I received my summons from Superior Court about a month ago and I was excited at the prospect of taking part in the jurisprudence system of my new state, thus fully embracing My Arizona. I immediately got online and accepted my responsibility, no shirking of my duties for this girl, no trying to make up excuses for not going to court but again more the fool I. I now understand the travails involved in actually going to court and sitting in on a trial so I will list the top ten reasons to GO/NOT to go to Jury Duty.
1. The gigantic per diem of $12/day allotted for costs and $0.44 per mile
2. The fabulous hours the court keeps that seem to involve having you arrive and leave in rush hour traffic
3. The mental pressure involved in the actual concentration of the minutia of legalese and the decision process involving a persons life might be more than you think
4. Coffee deprivation, not a good thing for this coffee-aholic, we asked daily if they had coffee for us and nothing . . .just stale water.
5. If anything comes up in that month after acceptance, ie health related your plans will be screwed to hell, plan accordingly . . .do not count on the dates they say. Plan much farther out.
6. The schedule they set is not necessarily true. ie they told us we’d be there from Mon- Thur. and then released . . . not so, the case continued until Friday and we would still be there deliberating if not for our very cooperative group of jurors who were willing to listen to each other and come to a unanimous decision early Friday partly because they wanted it to end. If you have a stubborn group of jurors you could be there until Hell freezes over.
7. The court is notorious for taking breaks, more than I know of anywhere else except perhaps nursery school. Lunch breaks at 11:45 until 1:30, constant 15 minute breaks for the court reporter to rest, just as we would get moving at a good rate and feel like we’d be making headway it would be time for another break, unbelievable, no wonder the wheels of justice move soooo slowly.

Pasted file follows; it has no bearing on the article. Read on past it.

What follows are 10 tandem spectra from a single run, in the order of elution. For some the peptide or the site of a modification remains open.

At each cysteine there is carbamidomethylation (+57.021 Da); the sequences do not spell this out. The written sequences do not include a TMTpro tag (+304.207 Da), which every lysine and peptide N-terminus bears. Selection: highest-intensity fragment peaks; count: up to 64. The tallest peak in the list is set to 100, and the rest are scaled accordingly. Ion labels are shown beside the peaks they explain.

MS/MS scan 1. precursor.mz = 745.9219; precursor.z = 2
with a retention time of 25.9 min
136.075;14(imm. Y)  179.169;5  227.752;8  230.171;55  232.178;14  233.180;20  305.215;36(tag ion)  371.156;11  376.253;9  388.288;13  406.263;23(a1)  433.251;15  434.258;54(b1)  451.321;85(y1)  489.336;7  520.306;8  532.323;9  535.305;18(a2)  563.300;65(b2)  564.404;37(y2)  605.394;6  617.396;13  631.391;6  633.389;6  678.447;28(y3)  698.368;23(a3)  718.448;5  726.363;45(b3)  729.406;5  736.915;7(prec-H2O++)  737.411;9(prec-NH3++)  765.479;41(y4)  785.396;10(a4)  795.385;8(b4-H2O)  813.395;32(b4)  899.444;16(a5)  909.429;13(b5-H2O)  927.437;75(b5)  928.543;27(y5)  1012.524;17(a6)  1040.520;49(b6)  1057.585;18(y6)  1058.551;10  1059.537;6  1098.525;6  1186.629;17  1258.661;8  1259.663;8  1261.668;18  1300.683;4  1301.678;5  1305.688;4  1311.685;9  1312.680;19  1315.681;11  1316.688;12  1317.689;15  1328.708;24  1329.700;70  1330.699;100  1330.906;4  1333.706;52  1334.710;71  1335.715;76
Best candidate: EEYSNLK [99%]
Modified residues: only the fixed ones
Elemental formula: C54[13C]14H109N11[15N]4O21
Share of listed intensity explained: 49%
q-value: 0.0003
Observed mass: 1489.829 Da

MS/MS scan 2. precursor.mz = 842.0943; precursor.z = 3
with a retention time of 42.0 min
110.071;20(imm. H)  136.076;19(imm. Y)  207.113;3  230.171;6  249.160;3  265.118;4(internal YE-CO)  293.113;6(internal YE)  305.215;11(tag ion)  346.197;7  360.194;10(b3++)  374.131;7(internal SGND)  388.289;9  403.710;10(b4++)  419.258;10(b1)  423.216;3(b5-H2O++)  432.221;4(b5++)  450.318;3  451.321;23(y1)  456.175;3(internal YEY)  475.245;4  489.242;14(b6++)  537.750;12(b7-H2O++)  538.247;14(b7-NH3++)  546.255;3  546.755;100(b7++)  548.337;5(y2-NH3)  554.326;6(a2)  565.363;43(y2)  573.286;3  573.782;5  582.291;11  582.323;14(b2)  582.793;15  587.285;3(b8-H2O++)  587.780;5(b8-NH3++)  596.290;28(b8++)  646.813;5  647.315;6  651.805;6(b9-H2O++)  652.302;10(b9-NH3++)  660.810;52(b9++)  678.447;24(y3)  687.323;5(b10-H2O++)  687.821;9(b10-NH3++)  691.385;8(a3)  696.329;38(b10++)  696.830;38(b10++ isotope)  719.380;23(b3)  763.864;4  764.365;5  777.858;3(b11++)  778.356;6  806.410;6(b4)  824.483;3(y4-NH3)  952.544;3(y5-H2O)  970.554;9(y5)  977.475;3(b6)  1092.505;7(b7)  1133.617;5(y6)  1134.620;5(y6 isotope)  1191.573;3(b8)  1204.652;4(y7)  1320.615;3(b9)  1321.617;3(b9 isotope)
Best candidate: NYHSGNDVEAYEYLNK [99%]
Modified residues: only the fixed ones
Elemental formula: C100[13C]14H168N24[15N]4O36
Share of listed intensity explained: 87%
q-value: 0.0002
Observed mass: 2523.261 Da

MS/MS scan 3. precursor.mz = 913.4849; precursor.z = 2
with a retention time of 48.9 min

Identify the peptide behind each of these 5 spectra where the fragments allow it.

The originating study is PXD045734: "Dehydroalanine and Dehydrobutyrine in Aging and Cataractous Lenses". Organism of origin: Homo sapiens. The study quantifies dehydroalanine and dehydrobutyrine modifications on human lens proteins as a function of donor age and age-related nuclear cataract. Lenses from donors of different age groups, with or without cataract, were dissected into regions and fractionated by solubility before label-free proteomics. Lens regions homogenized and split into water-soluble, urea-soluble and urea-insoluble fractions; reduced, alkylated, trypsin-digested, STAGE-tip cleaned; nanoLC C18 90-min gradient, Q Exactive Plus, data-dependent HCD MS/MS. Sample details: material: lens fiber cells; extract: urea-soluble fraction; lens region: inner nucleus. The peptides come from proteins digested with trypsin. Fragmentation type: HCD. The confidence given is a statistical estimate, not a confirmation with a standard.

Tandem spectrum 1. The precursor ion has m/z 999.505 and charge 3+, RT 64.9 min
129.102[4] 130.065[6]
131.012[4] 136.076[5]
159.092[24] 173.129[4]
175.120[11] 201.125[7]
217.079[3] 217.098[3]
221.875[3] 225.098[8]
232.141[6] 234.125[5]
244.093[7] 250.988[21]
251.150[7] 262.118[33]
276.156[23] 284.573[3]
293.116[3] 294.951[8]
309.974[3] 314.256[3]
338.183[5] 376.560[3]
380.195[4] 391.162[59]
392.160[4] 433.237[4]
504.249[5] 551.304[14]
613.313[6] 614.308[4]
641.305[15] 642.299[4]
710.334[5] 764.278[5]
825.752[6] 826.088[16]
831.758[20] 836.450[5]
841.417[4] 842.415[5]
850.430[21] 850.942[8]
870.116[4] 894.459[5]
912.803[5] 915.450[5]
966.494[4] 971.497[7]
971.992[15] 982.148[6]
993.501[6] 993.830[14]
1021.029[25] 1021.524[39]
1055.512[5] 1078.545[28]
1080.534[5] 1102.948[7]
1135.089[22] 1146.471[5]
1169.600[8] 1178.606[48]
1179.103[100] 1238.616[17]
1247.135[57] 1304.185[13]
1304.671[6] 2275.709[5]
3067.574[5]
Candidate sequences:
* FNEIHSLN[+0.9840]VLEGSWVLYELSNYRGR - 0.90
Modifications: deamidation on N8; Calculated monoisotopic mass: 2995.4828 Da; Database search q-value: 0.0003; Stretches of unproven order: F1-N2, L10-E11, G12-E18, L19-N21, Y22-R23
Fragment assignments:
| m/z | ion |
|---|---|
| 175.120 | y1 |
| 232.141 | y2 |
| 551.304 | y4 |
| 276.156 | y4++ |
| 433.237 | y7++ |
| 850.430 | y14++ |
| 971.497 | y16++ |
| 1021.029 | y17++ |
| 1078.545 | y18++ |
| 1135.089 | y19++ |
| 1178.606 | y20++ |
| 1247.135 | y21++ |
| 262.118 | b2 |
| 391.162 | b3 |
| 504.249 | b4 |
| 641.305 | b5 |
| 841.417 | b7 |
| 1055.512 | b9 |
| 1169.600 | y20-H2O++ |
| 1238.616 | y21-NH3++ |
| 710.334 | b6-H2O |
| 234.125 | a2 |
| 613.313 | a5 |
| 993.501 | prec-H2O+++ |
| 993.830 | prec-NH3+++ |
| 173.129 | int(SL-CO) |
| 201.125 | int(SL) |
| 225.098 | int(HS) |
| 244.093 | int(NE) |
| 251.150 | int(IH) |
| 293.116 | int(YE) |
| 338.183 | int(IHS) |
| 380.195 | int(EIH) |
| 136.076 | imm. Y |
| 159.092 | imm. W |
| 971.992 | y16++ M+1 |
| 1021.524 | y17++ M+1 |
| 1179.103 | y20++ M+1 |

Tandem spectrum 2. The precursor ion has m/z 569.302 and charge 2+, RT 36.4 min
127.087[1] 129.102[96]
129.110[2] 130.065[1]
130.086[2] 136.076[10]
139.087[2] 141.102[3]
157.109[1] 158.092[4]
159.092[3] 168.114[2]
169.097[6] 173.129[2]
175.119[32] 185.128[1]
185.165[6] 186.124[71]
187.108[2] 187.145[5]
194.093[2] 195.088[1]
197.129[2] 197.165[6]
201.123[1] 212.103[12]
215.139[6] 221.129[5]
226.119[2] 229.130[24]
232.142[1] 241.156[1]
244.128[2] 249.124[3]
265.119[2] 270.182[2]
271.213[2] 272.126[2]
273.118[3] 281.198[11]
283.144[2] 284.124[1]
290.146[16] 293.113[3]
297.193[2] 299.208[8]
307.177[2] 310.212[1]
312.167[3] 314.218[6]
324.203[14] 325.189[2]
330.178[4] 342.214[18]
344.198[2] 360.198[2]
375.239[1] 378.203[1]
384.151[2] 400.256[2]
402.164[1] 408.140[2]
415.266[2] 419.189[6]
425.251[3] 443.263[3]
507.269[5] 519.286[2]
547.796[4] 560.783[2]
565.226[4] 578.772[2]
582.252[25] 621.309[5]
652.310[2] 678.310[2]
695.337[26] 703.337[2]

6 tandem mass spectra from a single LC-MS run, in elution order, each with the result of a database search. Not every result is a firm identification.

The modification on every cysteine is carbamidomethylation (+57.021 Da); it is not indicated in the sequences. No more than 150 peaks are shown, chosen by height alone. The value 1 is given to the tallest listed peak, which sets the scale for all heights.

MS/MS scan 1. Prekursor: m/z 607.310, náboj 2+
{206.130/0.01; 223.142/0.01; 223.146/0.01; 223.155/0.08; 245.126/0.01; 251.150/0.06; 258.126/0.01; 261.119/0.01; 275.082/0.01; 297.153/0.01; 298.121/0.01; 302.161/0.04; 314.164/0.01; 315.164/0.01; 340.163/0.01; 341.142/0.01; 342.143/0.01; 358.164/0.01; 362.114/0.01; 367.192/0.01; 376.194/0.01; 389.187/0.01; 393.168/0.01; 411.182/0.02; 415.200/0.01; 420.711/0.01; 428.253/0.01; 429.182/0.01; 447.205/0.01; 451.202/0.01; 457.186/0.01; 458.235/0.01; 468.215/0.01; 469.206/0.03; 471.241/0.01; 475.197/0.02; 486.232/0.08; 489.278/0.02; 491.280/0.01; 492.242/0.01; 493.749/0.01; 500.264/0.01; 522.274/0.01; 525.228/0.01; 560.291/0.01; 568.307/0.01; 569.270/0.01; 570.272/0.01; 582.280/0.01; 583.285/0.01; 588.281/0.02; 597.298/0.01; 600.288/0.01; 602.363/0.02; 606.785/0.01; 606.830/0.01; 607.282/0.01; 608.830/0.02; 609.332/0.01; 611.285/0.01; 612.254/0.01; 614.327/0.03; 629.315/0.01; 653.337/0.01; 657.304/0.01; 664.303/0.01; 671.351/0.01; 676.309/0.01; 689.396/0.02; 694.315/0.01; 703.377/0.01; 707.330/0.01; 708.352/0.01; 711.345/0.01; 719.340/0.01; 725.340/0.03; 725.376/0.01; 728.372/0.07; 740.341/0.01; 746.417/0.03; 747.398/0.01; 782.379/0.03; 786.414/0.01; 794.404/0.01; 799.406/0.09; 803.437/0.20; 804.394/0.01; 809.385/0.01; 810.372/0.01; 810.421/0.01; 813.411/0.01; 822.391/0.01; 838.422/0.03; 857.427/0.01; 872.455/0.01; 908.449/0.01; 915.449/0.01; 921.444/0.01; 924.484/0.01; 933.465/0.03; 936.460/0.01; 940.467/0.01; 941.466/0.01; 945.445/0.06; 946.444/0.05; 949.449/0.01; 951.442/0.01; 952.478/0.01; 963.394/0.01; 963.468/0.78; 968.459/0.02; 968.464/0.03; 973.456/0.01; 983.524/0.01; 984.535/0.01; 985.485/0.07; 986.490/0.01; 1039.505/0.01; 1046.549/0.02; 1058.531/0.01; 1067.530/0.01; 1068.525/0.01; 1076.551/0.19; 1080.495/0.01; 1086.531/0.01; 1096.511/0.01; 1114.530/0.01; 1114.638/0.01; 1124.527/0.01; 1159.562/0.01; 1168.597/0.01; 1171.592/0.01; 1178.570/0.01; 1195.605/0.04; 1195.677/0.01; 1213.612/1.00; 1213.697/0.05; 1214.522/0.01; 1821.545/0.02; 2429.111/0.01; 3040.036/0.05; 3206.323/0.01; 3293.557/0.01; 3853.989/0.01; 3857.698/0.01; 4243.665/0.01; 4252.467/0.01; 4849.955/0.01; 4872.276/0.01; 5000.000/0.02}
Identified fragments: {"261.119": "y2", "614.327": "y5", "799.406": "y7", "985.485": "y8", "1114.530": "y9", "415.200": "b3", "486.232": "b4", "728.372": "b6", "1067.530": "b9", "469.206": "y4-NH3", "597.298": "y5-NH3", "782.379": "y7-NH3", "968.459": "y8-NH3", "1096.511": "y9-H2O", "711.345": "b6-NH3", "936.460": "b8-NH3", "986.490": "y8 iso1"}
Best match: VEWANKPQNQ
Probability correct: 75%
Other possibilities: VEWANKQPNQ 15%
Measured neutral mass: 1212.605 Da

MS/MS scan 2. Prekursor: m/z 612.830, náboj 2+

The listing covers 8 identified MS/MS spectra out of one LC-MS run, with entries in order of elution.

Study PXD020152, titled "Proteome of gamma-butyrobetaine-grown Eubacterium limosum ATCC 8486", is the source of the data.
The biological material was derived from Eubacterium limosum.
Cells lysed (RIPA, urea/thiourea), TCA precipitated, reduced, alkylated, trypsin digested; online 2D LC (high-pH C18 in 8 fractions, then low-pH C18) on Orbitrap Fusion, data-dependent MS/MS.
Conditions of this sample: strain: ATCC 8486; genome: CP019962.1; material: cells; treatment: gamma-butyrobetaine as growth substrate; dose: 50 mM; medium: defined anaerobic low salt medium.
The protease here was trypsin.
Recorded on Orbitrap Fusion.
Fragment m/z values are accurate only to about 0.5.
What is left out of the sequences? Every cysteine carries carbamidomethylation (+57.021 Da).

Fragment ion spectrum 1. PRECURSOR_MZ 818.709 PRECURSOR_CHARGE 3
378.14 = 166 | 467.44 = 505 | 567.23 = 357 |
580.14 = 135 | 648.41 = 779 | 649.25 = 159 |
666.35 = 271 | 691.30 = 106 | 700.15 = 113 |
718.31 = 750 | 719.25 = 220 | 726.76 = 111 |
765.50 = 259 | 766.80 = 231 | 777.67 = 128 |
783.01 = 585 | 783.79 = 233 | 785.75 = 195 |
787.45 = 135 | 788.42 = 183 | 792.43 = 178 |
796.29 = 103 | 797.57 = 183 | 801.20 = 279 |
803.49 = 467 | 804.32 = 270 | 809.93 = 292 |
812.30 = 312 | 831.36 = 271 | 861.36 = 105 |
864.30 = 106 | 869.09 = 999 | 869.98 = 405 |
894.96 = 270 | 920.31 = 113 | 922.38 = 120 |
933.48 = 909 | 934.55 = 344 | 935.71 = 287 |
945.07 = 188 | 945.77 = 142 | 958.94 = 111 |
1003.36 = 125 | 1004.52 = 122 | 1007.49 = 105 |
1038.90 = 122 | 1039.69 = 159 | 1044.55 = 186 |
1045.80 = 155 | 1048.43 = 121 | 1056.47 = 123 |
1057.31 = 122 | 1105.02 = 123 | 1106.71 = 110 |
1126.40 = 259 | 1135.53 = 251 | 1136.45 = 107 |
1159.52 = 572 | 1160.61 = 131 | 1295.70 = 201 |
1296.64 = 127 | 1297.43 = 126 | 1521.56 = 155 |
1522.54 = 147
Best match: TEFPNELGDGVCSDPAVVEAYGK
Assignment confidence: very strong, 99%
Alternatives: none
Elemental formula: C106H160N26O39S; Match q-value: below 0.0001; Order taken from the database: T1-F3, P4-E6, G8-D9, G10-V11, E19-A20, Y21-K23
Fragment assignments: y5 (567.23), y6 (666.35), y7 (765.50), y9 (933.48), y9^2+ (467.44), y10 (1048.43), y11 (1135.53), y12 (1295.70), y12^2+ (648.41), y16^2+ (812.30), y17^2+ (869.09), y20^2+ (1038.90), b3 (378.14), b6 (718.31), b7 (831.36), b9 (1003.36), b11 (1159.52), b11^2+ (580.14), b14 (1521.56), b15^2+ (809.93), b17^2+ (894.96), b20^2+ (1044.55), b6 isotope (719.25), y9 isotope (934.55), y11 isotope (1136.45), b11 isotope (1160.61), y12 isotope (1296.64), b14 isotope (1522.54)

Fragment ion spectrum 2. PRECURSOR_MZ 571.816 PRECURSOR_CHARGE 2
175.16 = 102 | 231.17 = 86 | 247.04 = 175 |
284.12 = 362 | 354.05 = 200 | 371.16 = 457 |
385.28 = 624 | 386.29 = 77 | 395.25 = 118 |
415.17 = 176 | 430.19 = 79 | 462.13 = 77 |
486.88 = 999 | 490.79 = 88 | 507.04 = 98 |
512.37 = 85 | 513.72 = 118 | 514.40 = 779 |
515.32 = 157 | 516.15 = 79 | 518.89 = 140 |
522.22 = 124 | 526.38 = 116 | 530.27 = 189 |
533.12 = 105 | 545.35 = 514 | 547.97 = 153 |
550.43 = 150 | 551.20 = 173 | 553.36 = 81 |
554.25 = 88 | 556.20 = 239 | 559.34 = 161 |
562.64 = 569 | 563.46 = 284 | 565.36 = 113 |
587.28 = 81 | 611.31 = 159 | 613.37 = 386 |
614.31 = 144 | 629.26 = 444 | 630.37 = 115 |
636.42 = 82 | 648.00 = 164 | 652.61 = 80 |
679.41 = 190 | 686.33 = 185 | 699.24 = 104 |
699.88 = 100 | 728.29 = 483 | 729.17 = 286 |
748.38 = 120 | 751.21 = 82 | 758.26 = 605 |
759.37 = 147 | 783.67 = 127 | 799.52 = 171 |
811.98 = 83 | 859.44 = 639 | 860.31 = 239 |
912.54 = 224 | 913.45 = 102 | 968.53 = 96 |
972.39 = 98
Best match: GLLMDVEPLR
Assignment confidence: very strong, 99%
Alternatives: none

8. Admonition. At the end of the day we were supposed to forget about the case, leave everything there, not talk about the case and move on with life. Easier said than done. Even with the other jurors we were not allowed to speak of the case until all were together, closed in the juror room, and stop talking if the bailiff walked in. Very disconcerting to say the least and for a blabbermoth like my self very hard.
8. If you have a job you need to know if you will be paid by your employer for the time served and for how long they will put up with you on the deliberation for it can go on a long time, you can use this to get excused?
9. You will be under the auspicious control of a judge who doesn’t want you making any little asides in the courtroom. It’s not like TV, where the jury might be given a little leeway of laughing and kibbitzing! No, one of my fellow jurors just whispered under her breath that she was cold and the judge gave us a firm admonishing. REALLY?!
10. You must fight mental fatigue as they repeat, repeat, repeat and you must dig for the gold through all their bullshit, obfuscation, innuendos, objections and perhaps short- comings of evidence from the police.
So for all of this it’s still a rewarding experience. I feel I’ve helped the wheels of justice roll along. After all, if I was accused of a crime I would want 8-12 jurors who gave a damn to listen to my case unbiased and try to do the right thing. If not for the jurors how would the American justice system work?
Written by Evelyn Garone 10/22/11